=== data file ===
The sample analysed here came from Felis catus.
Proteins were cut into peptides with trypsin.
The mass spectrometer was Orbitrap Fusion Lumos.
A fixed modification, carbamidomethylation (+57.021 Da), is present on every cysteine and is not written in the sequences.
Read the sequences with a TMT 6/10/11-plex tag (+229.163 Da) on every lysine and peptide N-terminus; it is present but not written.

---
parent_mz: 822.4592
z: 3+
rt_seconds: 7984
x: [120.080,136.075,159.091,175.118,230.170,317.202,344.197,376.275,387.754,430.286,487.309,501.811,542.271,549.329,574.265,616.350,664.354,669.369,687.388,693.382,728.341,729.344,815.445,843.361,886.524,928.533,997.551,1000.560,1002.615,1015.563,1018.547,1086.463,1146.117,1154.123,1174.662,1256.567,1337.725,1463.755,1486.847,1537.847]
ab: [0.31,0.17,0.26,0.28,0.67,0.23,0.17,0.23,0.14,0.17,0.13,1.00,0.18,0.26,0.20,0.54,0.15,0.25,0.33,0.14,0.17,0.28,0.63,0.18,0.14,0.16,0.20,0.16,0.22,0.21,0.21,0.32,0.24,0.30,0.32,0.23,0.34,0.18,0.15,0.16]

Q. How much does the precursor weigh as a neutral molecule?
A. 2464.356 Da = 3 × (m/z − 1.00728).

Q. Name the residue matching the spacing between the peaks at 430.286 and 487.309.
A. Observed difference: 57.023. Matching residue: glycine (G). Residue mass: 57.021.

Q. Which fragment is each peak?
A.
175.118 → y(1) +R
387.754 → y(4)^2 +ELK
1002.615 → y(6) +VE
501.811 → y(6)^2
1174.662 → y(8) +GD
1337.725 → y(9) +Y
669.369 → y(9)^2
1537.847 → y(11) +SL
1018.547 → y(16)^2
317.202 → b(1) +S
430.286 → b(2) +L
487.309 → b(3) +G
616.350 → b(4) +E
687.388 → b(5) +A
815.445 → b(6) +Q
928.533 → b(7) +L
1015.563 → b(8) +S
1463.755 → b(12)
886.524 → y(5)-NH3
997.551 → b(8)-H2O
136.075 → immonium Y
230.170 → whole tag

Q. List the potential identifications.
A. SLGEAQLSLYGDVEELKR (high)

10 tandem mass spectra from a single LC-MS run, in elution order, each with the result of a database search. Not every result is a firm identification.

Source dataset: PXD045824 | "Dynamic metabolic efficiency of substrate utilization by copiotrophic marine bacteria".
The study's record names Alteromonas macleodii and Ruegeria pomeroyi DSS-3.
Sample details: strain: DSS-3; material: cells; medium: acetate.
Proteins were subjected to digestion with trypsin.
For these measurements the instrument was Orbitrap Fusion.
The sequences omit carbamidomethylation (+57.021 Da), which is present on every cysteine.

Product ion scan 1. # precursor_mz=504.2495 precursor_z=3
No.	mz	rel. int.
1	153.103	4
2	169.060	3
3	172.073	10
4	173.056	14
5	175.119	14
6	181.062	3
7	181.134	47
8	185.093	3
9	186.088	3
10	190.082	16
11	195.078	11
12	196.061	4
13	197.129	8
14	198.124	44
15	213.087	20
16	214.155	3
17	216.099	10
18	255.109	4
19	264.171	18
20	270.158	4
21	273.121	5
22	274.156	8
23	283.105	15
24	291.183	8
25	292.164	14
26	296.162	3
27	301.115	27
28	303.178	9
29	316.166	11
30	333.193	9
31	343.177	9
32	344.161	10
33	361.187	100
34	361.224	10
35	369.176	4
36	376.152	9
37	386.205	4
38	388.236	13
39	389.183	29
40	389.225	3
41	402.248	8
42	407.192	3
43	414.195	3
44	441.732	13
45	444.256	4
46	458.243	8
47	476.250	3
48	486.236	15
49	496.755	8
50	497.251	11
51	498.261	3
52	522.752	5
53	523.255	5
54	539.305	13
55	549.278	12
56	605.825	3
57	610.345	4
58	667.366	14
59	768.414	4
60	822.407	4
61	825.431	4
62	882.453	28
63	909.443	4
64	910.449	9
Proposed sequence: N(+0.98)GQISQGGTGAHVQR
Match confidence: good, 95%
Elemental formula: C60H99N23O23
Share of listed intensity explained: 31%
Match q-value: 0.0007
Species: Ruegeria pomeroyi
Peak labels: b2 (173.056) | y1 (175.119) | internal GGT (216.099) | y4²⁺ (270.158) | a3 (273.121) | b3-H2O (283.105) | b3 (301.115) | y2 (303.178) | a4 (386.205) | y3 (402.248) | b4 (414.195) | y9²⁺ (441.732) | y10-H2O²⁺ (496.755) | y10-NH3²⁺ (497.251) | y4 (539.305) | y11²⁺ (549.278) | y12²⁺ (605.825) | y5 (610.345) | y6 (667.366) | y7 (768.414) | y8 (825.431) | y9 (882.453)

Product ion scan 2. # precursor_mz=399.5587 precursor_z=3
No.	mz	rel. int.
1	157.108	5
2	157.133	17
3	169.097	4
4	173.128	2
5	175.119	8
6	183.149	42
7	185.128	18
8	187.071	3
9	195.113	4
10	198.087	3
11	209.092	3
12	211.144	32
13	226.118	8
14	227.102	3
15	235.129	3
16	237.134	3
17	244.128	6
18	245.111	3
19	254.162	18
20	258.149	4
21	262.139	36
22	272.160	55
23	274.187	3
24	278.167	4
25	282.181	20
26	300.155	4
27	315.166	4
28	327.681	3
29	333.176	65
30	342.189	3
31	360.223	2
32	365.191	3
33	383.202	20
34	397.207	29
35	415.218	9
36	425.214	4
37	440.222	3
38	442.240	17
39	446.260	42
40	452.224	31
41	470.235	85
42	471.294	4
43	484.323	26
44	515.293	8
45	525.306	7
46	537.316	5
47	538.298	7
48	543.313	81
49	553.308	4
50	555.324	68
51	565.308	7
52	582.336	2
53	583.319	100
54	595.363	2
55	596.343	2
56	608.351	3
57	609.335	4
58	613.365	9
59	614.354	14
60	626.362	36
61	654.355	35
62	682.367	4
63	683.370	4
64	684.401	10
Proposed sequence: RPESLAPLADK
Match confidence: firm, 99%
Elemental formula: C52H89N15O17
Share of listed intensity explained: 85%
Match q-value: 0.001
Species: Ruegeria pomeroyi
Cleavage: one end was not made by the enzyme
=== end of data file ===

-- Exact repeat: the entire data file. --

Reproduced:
The sample analysed here came from Felis catus.
Proteins were cut into peptides with trypsin.
The mass spectrometer was Orbitrap Fusion Lumos.
A fixed modification, carbamidomethylation (+57.021 Da), is present on every cysteine and is not written in the sequences.
Read the sequences with a TMT 6/10/11-plex tag (+229.163 Da) on every lysine and peptide N-terminus; it is present but not written.

---
parent_mz: 822.4592
z: 3+
rt_seconds: 7984
x: [120.080,136.075,159.091,175.118,230.170,317.202,344.197,376.275,387.754,430.286,487.309,501.811,542.271,549.329,574.265,616.350,664.354,669.369,687.388,693.382,728.341,729.344,815.445,843.361,886.524,928.533,997.551,1000.560,1002.615,1015.563,1018.547,1086.463,1146.117,1154.123,1174.662,1256.567,1337.725,1463.755,1486.847,1537.847]
ab: [0.31,0.17,0.26,0.28,0.67,0.23,0.17,0.23,0.14,0.17,0.13,1.00,0.18,0.26,0.20,0.54,0.15,0.25,0.33,0.14,0.17,0.28,0.63,0.18,0.14,0.16,0.20,0.16,0.22,0.21,0.21,0.32,0.24,0.30,0.32,0.23,0.34,0.18,0.15,0.16]

Q. How much does the precursor weigh as a neutral molecule?
A. 2464.356 Da = 3 × (m/z − 1.00728).

Q. Name the residue matching the spacing between the peaks at 430.286 and 487.309.
A. Observed difference: 57.023. Matching residue: glycine (G). Residue mass: 57.021.

Q. Which fragment is each peak?
A.
175.118 → y(1) +R
387.754 → y(4)^2 +ELK
1002.615 → y(6) +VE
501.811 → y(6)^2
1174.662 → y(8) +GD
1337.725 → y(9) +Y
669.369 → y(9)^2
1537.847 → y(11) +SL
1018.547 → y(16)^2
317.202 → b(1) +S
430.286 → b(2) +L
487.309 → b(3) +G
616.350 → b(4) +E
687.388 → b(5) +A
815.445 → b(6) +Q
928.533 → b(7) +L
1015.563 → b(8) +S
1463.755 → b(12)
886.524 → y(5)-NH3
997.551 → b(8)-H2O
136.075 → immonium Y
230.170 → whole tag

Q. List the potential identifications.
A. SLGEAQLSLYGDVEELKR (high)

10 tandem mass spectra from a single LC-MS run, in elution order, each with the result of a database search. Not every result is a firm identification.

Source dataset: PXD045824 | "Dynamic metabolic efficiency of substrate utilization by copiotrophic marine bacteria".
The study's record names Alteromonas macleodii and Ruegeria pomeroyi DSS-3.
Sample details: strain: DSS-3; material: cells; medium: acetate.
Proteins were subjected to digestion with trypsin.
For these measurements the instrument was Orbitrap Fusion.
The sequences omit carbamidomethylation (+57.021 Da), which is present on every cysteine.

Product ion scan 1. # precursor_mz=504.2495 precursor_z=3
No.	mz	rel. int.
1	153.103	4
2	169.060	3
3	172.073	10
4	173.056	14
5	175.119	14
6	181.062	3
7	181.134	47
8	185.093	3
9	186.088	3
10	190.082	16
11	195.078	11
12	196.061	4
13	197.129	8
14	198.124	44
15	213.087	20
16	214.155	3
17	216.099	10
18	255.109	4
19	264.171	18
20	270.158	4
21	273.121	5
22	274.156	8
23	283.105	15
24	291.183	8
25	292.164	14
26	296.162	3
27	301.115	27
28	303.178	9
29	316.166	11
30	333.193	9
31	343.177	9
32	344.161	10
33	361.187	100
34	361.224	10
35	369.176	4
36	376.152	9
37	386.205	4
38	388.236	13
39	389.183	29
40	389.225	3
41	402.248	8
42	407.192	3
43	414.195	3
44	441.732	13
45	444.256	4
46	458.243	8
47	476.250	3
48	486.236	15
49	496.755	8
50	497.251	11
51	498.261	3
52	522.752	5
53	523.255	5
54	539.305	13
55	549.278	12
56	605.825	3
57	610.345	4
58	667.366	14
59	768.414	4
60	822.407	4
61	825.431	4
62	882.453	28
63	909.443	4
64	910.449	9
Proposed sequence: N(+0.98)GQISQGGTGAHVQR
Match confidence: good, 95%
Elemental formula: C60H99N23O23
Share of listed intensity explained: 31%
Match q-value: 0.0007
Species: Ruegeria pomeroyi
Peak labels: b2 (173.056) | y1 (175.119) | internal GGT (216.099) | y4²⁺ (270.158) | a3 (273.121) | b3-H2O (283.105) | b3 (301.115) | y2 (303.178) | a4 (386.205) | y3 (402.248) | b4 (414.195) | y9²⁺ (441.732) | y10-H2O²⁺ (496.755) | y10-NH3²⁺ (497.251) | y4 (539.305) | y11²⁺ (549.278) | y12²⁺ (605.825) | y5 (610.345) | y6 (667.366) | y7 (768.414) | y8 (825.431) | y9 (882.453)

Product ion scan 2. # precursor_mz=399.5587 precursor_z=3
No.	mz	rel. int.
1	157.108	5
2	157.133	17
3	169.097	4
4	173.128	2
5	175.119	8
6	183.149	42
7	185.128	18
8	187.071	3
9	195.113	4
10	198.087	3
11	209.092	3
12	211.144	32
13	226.118	8
14	227.102	3
15	235.129	3
16	237.134	3
17	244.128	6
18	245.111	3
19	254.162	18
20	258.149	4
21	262.139	36
22	272.160	55
23	274.187	3
24	278.167	4
25	282.181	20
26	300.155	4
27	315.166	4
28	327.681	3
29	333.176	65
30	342.189	3
31	360.223	2
32	365.191	3
33	383.202	20
34	397.207	29
35	415.218	9
36	425.214	4
37	440.222	3
38	442.240	17
39	446.260	42
40	452.224	31
41	470.235	85
42	471.294	4
43	484.323	26
44	515.293	8
45	525.306	7
46	537.316	5
47	538.298	7
48	543.313	81
49	553.308	4
50	555.324	68
51	565.308	7
52	582.336	2
53	583.319	100
54	595.363	2
55	596.343	2
56	608.351	3
57	609.335	4
58	613.365	9
59	614.354	14
60	626.362	36
61	654.355	35
62	682.367	4
63	683.370	4
64	684.401	10
Proposed sequence: RPESLAPLADK
Match confidence: firm, 99%
Elemental formula: C52H89N15O17
Share of listed intensity explained: 85%
Match q-value: 0.001
Species: Ruegeria pomeroyi
Cleavage: one end was not made by the enzyme